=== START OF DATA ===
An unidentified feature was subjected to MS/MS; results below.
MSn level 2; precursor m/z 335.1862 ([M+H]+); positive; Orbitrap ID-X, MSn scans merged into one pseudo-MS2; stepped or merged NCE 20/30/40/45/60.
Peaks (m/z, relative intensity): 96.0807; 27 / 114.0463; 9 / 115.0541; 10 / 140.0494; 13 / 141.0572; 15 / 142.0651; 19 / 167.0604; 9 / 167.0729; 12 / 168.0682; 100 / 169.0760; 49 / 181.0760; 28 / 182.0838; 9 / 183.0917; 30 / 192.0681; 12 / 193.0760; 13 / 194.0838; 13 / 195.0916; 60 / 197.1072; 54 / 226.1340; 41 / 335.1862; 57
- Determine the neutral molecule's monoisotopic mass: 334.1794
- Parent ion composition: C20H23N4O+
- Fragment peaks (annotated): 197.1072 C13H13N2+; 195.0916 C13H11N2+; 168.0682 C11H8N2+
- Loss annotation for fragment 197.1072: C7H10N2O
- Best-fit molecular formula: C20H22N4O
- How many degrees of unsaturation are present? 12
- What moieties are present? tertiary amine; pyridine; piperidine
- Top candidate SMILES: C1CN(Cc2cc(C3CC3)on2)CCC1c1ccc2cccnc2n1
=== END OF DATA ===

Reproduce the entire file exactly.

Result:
An unidentified feature was subjected to MS/MS; results below.
MSn level 2; precursor m/z 335.1862 ([M+H]+); positive; Orbitrap ID-X, MSn scans merged into one pseudo-MS2; stepped or merged NCE 20/30/40/45/60.
Peaks (m/z, relative intensity): 96.0807; 27 / 114.0463; 9 / 115.0541; 10 / 140.0494; 13 / 141.0572; 15 / 142.0651; 19 / 167.0604; 9 / 167.0729; 12 / 168.0682; 100 / 169.0760; 49 / 181.0760; 28 / 182.0838; 9 / 183.0917; 30 / 192.0681; 12 / 193.0760; 13 / 194.0838; 13 / 195.0916; 60 / 197.1072; 54 / 226.1340; 41 / 335.1862; 57
- Determine the neutral molecule's monoisotopic mass: 334.1794
- Parent ion composition: C20H23N4O+
- Fragment peaks (annotated): 197.1072 C13H13N2+; 195.0916 C13H11N2+; 168.0682 C11H8N2+
- Loss annotation for fragment 197.1072: C7H10N2O
- Best-fit molecular formula: C20H22N4O
- How many degrees of unsaturation are present? 12
- What moieties are present? tertiary amine; pyridine; piperidine
- Top candidate SMILES: C1CN(Cc2cc(C3CC3)on2)CCC1c1ccc2cccnc2n1